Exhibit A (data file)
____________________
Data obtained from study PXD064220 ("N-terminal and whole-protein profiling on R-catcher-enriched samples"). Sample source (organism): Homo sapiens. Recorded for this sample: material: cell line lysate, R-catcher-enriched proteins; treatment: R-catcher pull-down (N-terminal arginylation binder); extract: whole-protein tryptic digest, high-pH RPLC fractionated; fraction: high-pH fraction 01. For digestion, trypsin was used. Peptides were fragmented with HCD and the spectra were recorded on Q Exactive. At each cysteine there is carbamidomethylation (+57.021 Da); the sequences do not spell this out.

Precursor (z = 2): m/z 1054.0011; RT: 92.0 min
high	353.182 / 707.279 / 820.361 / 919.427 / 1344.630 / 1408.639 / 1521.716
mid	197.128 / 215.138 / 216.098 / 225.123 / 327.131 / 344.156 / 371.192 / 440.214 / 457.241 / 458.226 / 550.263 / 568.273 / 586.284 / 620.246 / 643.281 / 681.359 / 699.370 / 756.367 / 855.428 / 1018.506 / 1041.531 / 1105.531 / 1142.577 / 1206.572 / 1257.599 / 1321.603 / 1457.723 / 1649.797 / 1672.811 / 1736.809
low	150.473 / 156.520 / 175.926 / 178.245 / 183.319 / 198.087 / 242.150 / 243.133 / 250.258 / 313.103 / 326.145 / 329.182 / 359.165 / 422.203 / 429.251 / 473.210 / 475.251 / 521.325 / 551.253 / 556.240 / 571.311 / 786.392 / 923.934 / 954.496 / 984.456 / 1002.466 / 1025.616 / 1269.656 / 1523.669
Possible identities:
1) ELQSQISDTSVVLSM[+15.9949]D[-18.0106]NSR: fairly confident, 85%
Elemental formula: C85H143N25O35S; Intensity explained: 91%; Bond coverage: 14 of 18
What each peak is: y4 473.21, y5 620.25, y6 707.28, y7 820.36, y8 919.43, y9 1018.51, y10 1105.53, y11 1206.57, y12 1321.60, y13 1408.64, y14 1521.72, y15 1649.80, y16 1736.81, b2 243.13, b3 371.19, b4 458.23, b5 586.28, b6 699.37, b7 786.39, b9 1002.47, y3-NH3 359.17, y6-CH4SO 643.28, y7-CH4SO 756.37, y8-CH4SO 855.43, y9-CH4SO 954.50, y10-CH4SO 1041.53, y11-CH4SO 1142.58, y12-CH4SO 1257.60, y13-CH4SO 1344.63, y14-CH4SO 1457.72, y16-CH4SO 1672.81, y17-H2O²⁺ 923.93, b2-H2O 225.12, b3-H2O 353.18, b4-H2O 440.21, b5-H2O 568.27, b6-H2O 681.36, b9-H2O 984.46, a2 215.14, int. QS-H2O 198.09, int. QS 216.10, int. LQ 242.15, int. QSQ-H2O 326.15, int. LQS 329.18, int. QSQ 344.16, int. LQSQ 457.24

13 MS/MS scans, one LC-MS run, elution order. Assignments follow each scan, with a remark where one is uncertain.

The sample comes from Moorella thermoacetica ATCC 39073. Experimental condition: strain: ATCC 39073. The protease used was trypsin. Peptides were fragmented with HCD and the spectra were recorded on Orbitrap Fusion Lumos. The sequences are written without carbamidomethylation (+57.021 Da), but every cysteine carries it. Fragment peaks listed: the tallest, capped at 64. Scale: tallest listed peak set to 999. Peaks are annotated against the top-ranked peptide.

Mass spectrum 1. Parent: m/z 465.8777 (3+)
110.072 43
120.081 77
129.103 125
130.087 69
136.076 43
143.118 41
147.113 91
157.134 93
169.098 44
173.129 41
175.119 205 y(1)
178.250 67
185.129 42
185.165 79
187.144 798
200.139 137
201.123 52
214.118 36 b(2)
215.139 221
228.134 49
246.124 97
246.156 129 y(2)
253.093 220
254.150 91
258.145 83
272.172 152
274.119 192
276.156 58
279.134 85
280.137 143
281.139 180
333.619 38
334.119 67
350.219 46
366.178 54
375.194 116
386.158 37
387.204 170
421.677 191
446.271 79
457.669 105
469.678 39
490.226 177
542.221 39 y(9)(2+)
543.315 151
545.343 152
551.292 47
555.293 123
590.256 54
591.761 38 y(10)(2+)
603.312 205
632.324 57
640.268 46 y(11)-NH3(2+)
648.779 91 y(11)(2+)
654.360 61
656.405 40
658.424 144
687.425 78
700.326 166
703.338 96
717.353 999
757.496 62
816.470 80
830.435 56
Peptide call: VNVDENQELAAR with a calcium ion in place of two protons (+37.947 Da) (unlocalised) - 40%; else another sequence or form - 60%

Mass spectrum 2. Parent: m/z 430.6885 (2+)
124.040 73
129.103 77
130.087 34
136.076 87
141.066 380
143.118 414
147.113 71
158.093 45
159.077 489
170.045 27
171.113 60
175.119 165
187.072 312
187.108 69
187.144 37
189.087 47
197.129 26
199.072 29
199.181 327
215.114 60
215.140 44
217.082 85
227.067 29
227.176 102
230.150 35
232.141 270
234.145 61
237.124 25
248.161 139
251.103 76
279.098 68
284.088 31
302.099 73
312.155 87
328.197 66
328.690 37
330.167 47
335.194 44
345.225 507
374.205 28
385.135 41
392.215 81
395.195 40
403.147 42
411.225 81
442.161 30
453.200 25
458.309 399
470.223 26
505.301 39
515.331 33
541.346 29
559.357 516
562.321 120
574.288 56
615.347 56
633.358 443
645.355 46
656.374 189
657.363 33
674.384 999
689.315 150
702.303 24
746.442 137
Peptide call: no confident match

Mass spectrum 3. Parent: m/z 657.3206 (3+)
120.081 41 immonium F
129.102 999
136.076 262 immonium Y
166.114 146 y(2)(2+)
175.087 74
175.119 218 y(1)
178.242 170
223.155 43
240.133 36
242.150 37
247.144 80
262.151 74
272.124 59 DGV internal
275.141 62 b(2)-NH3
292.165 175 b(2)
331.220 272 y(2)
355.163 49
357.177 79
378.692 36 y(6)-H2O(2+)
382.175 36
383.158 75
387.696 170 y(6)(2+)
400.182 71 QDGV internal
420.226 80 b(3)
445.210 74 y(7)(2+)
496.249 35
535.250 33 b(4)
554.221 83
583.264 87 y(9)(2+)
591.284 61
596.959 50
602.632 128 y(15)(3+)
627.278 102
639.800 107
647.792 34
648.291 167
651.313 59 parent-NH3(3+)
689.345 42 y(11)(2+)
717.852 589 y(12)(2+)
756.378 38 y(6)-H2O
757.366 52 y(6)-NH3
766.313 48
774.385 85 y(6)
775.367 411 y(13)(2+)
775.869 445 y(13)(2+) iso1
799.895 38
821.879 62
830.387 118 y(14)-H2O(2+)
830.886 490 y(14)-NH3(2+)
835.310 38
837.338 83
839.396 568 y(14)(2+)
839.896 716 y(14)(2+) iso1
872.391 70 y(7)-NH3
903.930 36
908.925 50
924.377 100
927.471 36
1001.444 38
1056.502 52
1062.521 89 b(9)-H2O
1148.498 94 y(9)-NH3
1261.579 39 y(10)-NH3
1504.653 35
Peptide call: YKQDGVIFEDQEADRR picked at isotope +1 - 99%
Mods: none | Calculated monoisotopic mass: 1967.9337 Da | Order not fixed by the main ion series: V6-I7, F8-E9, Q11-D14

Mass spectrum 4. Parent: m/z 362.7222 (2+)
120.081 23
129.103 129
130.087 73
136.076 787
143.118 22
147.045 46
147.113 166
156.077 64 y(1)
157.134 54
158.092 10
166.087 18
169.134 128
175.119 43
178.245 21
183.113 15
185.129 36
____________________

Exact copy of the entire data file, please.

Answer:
Data obtained from study PXD064220 ("N-terminal and whole-protein profiling on R-catcher-enriched samples"). Sample source (organism): Homo sapiens. Recorded for this sample: material: cell line lysate, R-catcher-enriched proteins; treatment: R-catcher pull-down (N-terminal arginylation binder); extract: whole-protein tryptic digest, high-pH RPLC fractionated; fraction: high-pH fraction 01. For digestion, trypsin was used. Peptides were fragmented with HCD and the spectra were recorded on Q Exactive. At each cysteine there is carbamidomethylation (+57.021 Da); the sequences do not spell this out.

Precursor (z = 2): m/z 1054.0011; RT: 92.0 min
high	353.182 / 707.279 / 820.361 / 919.427 / 1344.630 / 1408.639 / 1521.716
mid	197.128 / 215.138 / 216.098 / 225.123 / 327.131 / 344.156 / 371.192 / 440.214 / 457.241 / 458.226 / 550.263 / 568.273 / 586.284 / 620.246 / 643.281 / 681.359 / 699.370 / 756.367 / 855.428 / 1018.506 / 1041.531 / 1105.531 / 1142.577 / 1206.572 / 1257.599 / 1321.603 / 1457.723 / 1649.797 / 1672.811 / 1736.809
low	150.473 / 156.520 / 175.926 / 178.245 / 183.319 / 198.087 / 242.150 / 243.133 / 250.258 / 313.103 / 326.145 / 329.182 / 359.165 / 422.203 / 429.251 / 473.210 / 475.251 / 521.325 / 551.253 / 556.240 / 571.311 / 786.392 / 923.934 / 954.496 / 984.456 / 1002.466 / 1025.616 / 1269.656 / 1523.669
Possible identities:
1) ELQSQISDTSVVLSM[+15.9949]D[-18.0106]NSR: fairly confident, 85%
Elemental formula: C85H143N25O35S; Intensity explained: 91%; Bond coverage: 14 of 18
What each peak is: y4 473.21, y5 620.25, y6 707.28, y7 820.36, y8 919.43, y9 1018.51, y10 1105.53, y11 1206.57, y12 1321.60, y13 1408.64, y14 1521.72, y15 1649.80, y16 1736.81, b2 243.13, b3 371.19, b4 458.23, b5 586.28, b6 699.37, b7 786.39, b9 1002.47, y3-NH3 359.17, y6-CH4SO 643.28, y7-CH4SO 756.37, y8-CH4SO 855.43, y9-CH4SO 954.50, y10-CH4SO 1041.53, y11-CH4SO 1142.58, y12-CH4SO 1257.60, y13-CH4SO 1344.63, y14-CH4SO 1457.72, y16-CH4SO 1672.81, y17-H2O²⁺ 923.93, b2-H2O 225.12, b3-H2O 353.18, b4-H2O 440.21, b5-H2O 568.27, b6-H2O 681.36, b9-H2O 984.46, a2 215.14, int. QS-H2O 198.09, int. QS 216.10, int. LQ 242.15, int. QSQ-H2O 326.15, int. LQS 329.18, int. QSQ 344.16, int. LQSQ 457.24

13 MS/MS scans, one LC-MS run, elution order. Assignments follow each scan, with a remark where one is uncertain.

The sample comes from Moorella thermoacetica ATCC 39073. Experimental condition: strain: ATCC 39073. The protease used was trypsin. Peptides were fragmented with HCD and the spectra were recorded on Orbitrap Fusion Lumos. The sequences are written without carbamidomethylation (+57.021 Da), but every cysteine carries it. Fragment peaks listed: the tallest, capped at 64. Scale: tallest listed peak set to 999. Peaks are annotated against the top-ranked peptide.

Mass spectrum 1. Parent: m/z 465.8777 (3+)
110.072 43
120.081 77
129.103 125
130.087 69
136.076 43
143.118 41
147.113 91
157.134 93
169.098 44
173.129 41
175.119 205 y(1)
178.250 67
185.129 42
185.165 79
187.144 798
200.139 137
201.123 52
214.118 36 b(2)
215.139 221
228.134 49
246.124 97
246.156 129 y(2)
253.093 220
254.150 91
258.145 83
272.172 152
274.119 192
276.156 58
279.134 85
280.137 143
281.139 180
333.619 38
334.119 67
350.219 46
366.178 54
375.194 116
386.158 37
387.204 170
421.677 191
446.271 79
457.669 105
469.678 39
490.226 177
542.221 39 y(9)(2+)
543.315 151
545.343 152
551.292 47
555.293 123
590.256 54
591.761 38 y(10)(2+)
603.312 205
632.324 57
640.268 46 y(11)-NH3(2+)
648.779 91 y(11)(2+)
654.360 61
656.405 40
658.424 144
687.425 78
700.326 166
703.338 96
717.353 999
757.496 62
816.470 80
830.435 56
Peptide call: VNVDENQELAAR with a calcium ion in place of two protons (+37.947 Da) (unlocalised) - 40%; else another sequence or form - 60%

Mass spectrum 2. Parent: m/z 430.6885 (2+)
124.040 73
129.103 77
130.087 34
136.076 87
141.066 380
143.118 414
147.113 71
158.093 45
159.077 489
170.045 27
171.113 60
175.119 165
187.072 312
187.108 69
187.144 37
189.087 47
197.129 26
199.072 29
199.181 327
215.114 60
215.140 44
217.082 85
227.067 29
227.176 102
230.150 35
232.141 270
234.145 61
237.124 25
248.161 139
251.103 76
279.098 68
284.088 31
302.099 73
312.155 87
328.197 66
328.690 37
330.167 47
335.194 44
345.225 507
374.205 28
385.135 41
392.215 81
395.195 40
403.147 42
411.225 81
442.161 30
453.200 25
458.309 399
470.223 26
505.301 39
515.331 33
541.346 29
559.357 516
562.321 120
574.288 56
615.347 56
633.358 443
645.355 46
656.374 189
657.363 33
674.384 999
689.315 150
702.303 24
746.442 137
Peptide call: no confident match

Mass spectrum 3. Parent: m/z 657.3206 (3+)
120.081 41 immonium F
129.102 999
136.076 262 immonium Y
166.114 146 y(2)(2+)
175.087 74
175.119 218 y(1)
178.242 170
223.155 43
240.133 36
242.150 37
247.144 80
262.151 74
272.124 59 DGV internal
275.141 62 b(2)-NH3
292.165 175 b(2)
331.220 272 y(2)
355.163 49
357.177 79
378.692 36 y(6)-H2O(2+)
382.175 36
383.158 75
387.696 170 y(6)(2+)
400.182 71 QDGV internal
420.226 80 b(3)
445.210 74 y(7)(2+)
496.249 35
535.250 33 b(4)
554.221 83
583.264 87 y(9)(2+)
591.284 61
596.959 50
602.632 128 y(15)(3+)
627.278 102
639.800 107
647.792 34
648.291 167
651.313 59 parent-NH3(3+)
689.345 42 y(11)(2+)
717.852 589 y(12)(2+)
756.378 38 y(6)-H2O
757.366 52 y(6)-NH3
766.313 48
774.385 85 y(6)
775.367 411 y(13)(2+)
775.869 445 y(13)(2+) iso1
799.895 38
821.879 62
830.387 118 y(14)-H2O(2+)
830.886 490 y(14)-NH3(2+)
835.310 38
837.338 83
839.396 568 y(14)(2+)
839.896 716 y(14)(2+) iso1
872.391 70 y(7)-NH3
903.930 36
908.925 50
924.377 100
927.471 36
1001.444 38
1056.502 52
1062.521 89 b(9)-H2O
1148.498 94 y(9)-NH3
1261.579 39 y(10)-NH3
1504.653 35
Peptide call: YKQDGVIFEDQEADRR picked at isotope +1 - 99%
Mods: none | Calculated monoisotopic mass: 1967.9337 Da | Order not fixed by the main ion series: V6-I7, F8-E9, Q11-D14

Mass spectrum 4. Parent: m/z 362.7222 (2+)
120.081 23
129.103 129
130.087 73
136.076 787
143.118 22
147.045 46
147.113 166
156.077 64 y(1)
157.134 54
158.092 10
166.087 18
169.134 128
175.119 43
178.245 21
183.113 15
185.129 36